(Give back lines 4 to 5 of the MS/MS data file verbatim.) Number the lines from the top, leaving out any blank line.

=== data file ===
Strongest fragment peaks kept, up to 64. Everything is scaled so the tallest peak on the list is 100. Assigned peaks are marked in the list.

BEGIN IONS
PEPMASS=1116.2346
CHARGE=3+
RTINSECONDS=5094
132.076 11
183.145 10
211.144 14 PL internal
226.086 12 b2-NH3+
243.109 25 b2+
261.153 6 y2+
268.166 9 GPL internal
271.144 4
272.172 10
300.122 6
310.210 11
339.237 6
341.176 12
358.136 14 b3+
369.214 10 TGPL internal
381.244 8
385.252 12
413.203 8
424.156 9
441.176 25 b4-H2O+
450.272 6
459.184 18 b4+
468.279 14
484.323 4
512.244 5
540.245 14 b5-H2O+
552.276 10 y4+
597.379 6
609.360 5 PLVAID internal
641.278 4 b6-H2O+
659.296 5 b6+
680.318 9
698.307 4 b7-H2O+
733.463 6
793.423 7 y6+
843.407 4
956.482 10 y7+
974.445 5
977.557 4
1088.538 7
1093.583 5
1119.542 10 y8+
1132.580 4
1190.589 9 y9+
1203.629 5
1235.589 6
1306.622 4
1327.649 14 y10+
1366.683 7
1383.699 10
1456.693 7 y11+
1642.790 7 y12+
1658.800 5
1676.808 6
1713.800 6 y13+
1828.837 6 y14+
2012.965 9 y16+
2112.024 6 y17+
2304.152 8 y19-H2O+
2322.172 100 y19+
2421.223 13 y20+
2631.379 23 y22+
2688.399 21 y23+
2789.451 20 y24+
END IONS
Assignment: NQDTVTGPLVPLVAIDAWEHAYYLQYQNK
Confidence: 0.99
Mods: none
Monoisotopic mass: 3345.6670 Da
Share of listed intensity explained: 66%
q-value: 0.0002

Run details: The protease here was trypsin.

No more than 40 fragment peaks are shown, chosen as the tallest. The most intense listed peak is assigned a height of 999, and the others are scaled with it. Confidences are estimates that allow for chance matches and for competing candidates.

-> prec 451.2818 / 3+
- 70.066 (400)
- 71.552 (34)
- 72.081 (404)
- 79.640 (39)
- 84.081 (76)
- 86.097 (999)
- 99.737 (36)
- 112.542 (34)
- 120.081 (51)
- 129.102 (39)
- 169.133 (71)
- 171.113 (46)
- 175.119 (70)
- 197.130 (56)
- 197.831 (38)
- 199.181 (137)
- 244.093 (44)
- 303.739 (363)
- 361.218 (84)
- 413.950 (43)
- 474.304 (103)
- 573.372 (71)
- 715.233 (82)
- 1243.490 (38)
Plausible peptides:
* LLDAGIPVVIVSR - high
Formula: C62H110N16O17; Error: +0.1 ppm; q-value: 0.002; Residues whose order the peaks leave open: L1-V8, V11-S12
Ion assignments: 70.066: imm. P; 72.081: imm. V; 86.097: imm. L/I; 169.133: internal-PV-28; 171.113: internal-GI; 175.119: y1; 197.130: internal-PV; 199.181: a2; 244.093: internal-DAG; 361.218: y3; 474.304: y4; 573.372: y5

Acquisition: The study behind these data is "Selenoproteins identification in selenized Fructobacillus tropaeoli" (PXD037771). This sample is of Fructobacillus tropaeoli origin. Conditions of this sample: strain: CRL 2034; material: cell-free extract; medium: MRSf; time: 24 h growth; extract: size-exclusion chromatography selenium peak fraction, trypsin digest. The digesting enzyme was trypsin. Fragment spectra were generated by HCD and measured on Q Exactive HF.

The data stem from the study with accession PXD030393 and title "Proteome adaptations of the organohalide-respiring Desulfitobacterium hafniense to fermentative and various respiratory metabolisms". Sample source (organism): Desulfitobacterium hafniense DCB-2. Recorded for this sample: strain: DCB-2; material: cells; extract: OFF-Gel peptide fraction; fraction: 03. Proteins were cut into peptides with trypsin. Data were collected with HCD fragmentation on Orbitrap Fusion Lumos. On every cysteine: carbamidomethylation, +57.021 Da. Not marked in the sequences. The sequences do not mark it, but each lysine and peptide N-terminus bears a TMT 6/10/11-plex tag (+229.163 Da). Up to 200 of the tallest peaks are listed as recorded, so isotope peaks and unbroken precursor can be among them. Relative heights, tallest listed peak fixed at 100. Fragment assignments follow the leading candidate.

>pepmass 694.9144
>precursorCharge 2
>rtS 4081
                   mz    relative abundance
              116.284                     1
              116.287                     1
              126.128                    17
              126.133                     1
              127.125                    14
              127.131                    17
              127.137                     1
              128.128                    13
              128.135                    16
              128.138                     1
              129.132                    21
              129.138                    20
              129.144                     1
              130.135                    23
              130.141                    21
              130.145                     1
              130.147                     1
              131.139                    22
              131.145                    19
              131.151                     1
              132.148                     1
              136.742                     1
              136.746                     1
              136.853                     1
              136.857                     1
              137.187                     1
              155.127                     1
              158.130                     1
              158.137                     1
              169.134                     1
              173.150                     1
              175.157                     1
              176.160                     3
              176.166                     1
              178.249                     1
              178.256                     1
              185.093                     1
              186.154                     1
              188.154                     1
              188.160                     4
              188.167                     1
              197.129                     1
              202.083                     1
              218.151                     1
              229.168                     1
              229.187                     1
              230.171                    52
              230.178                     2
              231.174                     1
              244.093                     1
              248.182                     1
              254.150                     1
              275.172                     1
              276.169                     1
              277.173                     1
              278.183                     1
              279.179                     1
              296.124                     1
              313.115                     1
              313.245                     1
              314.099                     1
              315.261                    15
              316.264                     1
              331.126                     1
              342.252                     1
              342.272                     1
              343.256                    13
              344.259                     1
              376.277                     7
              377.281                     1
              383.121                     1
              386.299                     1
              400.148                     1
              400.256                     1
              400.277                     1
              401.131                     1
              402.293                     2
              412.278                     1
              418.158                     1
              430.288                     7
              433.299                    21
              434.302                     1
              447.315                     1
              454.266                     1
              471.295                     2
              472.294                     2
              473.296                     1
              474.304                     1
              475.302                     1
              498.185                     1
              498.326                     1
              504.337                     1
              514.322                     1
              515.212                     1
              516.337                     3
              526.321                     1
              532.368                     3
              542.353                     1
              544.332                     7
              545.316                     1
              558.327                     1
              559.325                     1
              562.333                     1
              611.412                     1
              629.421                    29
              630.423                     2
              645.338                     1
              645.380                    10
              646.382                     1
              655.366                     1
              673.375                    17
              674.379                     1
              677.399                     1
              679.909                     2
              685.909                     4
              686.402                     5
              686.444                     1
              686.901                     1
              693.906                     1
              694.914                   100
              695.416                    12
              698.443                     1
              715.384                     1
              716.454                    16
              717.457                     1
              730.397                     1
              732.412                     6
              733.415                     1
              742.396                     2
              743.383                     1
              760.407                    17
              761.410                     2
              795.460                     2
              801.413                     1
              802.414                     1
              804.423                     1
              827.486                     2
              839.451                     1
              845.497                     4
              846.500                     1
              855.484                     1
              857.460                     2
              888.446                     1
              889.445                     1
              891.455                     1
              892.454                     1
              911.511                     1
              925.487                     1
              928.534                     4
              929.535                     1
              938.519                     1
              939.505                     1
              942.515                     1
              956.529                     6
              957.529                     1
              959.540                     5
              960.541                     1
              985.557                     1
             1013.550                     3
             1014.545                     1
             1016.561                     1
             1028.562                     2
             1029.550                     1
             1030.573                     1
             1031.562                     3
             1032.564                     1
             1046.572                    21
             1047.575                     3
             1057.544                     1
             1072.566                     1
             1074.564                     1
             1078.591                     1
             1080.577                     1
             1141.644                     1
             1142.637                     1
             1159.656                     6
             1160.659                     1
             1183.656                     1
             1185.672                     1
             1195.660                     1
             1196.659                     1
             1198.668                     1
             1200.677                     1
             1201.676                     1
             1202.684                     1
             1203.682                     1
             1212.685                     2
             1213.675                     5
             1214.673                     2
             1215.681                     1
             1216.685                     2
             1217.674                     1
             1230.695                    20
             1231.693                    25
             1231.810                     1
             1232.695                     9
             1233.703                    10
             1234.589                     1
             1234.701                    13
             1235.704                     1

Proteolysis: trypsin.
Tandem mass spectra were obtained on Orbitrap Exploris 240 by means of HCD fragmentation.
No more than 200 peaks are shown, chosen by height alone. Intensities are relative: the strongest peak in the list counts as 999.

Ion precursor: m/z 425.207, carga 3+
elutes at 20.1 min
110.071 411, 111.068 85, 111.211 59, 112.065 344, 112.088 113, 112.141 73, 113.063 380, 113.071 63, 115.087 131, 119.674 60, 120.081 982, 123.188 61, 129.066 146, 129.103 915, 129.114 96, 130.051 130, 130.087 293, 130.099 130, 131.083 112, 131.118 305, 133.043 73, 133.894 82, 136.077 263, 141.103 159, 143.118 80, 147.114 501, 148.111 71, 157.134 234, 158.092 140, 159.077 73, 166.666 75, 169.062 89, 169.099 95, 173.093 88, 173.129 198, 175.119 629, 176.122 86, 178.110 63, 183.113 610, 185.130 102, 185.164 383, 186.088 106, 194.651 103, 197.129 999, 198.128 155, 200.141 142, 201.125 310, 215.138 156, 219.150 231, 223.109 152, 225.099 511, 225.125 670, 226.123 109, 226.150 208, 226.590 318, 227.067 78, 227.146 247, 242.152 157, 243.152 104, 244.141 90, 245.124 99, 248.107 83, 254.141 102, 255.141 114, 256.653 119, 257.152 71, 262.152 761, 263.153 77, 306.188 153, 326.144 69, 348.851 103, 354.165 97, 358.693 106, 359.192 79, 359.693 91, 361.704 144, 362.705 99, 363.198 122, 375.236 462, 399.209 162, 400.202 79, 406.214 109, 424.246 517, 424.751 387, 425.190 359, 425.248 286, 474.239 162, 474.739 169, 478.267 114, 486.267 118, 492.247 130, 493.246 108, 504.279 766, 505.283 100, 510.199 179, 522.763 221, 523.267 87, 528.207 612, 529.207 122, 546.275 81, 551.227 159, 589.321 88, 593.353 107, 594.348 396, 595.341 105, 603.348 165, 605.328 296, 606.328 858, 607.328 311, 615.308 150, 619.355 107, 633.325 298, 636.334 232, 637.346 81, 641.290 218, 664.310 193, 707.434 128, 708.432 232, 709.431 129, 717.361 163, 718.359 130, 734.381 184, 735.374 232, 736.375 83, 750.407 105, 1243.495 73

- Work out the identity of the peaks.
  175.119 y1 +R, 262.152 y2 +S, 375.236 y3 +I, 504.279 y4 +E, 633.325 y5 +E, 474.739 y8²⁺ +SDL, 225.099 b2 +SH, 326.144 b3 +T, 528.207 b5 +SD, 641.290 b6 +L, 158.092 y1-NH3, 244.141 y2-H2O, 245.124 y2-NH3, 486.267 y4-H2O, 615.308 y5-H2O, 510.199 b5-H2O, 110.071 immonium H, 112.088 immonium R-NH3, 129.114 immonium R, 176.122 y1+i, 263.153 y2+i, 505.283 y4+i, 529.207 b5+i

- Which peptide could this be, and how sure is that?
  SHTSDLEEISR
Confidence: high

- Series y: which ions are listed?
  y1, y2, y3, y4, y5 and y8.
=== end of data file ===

CHARGE=3+
RTINSECONDS=5094